Monday

4th Dec 2023

Bogus UK farmland received EU farm aid

  • Every EU citizen pays €105 per year to the CAP, of which €80 go into direct payments (Photo: caese)

The European Commission on Tuesday (26 February) fined the United Kingdom €111.7 million for failing to detect bogus farmland.

A number of farmers received direct payments from the EU's Common Agricultural Policy (CAP) on land that was not arable.

Read and decide

Join EUobserver today

Become an expert on Europe

Get instant access to all articles — and 20 years of archives. 14-day free trial.

... or subscribe as a group

Some of the so-called arable "parcels" were instead covered with trees, while buildings carpeted other areas.

The bogus information was handed over to the UK authorities between 2008 and 2010. The authorities are required to cross-check the data but an EU audit found the UK had failed to verify if the CAP funds were properly appropriated.

Unlike other areas of EU spending, member states administer and have complete control over CAP’s direct payment system.

Direct payments account for around €40 billion of the EU’s annual budget and are sourced from the European Agricultural Guarantee Fund (EAGF).

“There are clear rules on how this should be managed and the UK authority didn’t live up to what was required,” Roger Waite, spokesperson for EU agriculture commissioner Dacian Ciolos, told this website.

The EAGF is managed by the commission but it is up to the national or regional paying agencies to hand out the money, verify admissibility of claims and ensure compliance with EU rules.

In the UK, agencies in January 2012 gave farmers up to €200 per hectare in EU direct aid.

Member states pay the farmers up front and then the following month claim the money back from Brussels. Brussels then reimburses the amount a month later.

The commission’s €100 million penalty will be deducted from the UK’s upcoming reimbursement bill.

“If we need to spread it over several months, we do,” said Waite.

Waite said the lax controls by national authorities became more common when in 2005 the direct payment system was changed, following the 2003 reforms.

Funds will also be recovered from 21 other member states for a total of €414 million of CAP expenditure.

The UK tops the list with Italy coming in at a distant second with a €48.2 million fine and Spain at €40.6 million.

The fines are based on a flat-rate penalty of around 1 or 2 percent depending on the seriousness of the charge. Higher penalty rates are given for repeat offenders.

The lack of transparency over payouts is also an issue.

The pro-transparency group Farmsubsidy.org found that fewer than one in ten beneficiaries of EU farm subsidies were disclosed in 2012.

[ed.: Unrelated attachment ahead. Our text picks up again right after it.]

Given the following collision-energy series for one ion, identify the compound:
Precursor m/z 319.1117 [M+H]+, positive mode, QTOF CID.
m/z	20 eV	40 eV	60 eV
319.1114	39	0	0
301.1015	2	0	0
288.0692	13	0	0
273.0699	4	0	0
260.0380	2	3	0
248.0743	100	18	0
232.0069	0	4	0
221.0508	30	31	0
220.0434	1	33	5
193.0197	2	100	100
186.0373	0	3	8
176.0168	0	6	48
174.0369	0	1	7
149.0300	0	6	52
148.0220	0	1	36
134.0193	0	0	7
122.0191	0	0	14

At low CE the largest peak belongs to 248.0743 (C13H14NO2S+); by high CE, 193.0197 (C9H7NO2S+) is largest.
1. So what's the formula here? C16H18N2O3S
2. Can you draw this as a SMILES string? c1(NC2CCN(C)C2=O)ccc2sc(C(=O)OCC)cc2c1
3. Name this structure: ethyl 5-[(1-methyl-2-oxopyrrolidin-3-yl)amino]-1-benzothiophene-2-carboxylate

Member states are supposed to publish the beneficiaries of CAP on websites but seldom do in practice.

Instead, some publish incorrect data while others like Ireland, France, Italy and the Netherlands have “systems specifically designed to thwart access to the data.”

The group says transparency was delivered a blow when the Court of Justice ruled in 2012 against full disclosure due to privacy issues.

MEPs can unpick EU farm subsidies deal

Agreement on EU farm subsidies remains far from clear, after the European Commission said the European Parliament could unpick the deal reached last week at the EU budget summit

Orban's sovereignty bill seen as fresh attack on rule of law

Hungary's new sovereignty law has been criticised by the opposition as 'another dark milestone' for the country's democratic values and the rule of law — and it could bring yet another clash between Budapest and Brussels.

Analysis

Why Spain's amnesty deal with Catalans is source of resentment

Spain's new amnesty law for Catalan separatists has sparked protests across the country, fueling concerns about the rule of law, judicial independence, and accountability. But why is the bill so problematic? And who opposes it?

Analysis

How Wilders' Dutch extremism goes way beyond Islamophobia

Without losing sight of his pervasive Islamophobia, it is essential to note Geert Wilders' far-right extremism extends to other issues that could drastically alter the nature of Dutch politics — and end its often constructive role in advancing EU policies.

Latest News

  1. COP28 warned over-relying on carbon capture costs €27 trillion
  2. Optimising Alzheimer's disease health care pathways across Europe
  3. Georgian far-right leader laughs off potential EU sanctions
  4. The EU's U-turn on caged farm animals — explained
  5. EU-China summit and migration files in focus This WEEK
  6. COP28 debates climate finance amid inflated accounting 'mess'
  7. Why EU's €18m for Israel undermines peace
  8. Israel's EU ambassador: 'No clean way to do this operation'

Stakeholders' Highlights

  1. Nordic Council of MinistersArtist Jessie Kleemann at Nordic pavilion during UN climate summit COP28
  2. Nordic Council of MinistersCOP28: Gathering Nordic and global experts to put food and health on the agenda
  3. Friedrich Naumann FoundationPoems of Liberty – Call for Submission “Human Rights in Inhume War”: 250€ honorary fee for selected poems
  4. World BankWorld Bank report: How to create a future where the rewards of technology benefit all levels of society?
  5. Georgia Ministry of Foreign AffairsThis autumn Europalia arts festival is all about GEORGIA!
  6. UNOPSFostering health system resilience in fragile and conflict-affected countries

Join EUobserver

Support quality EU news

Join us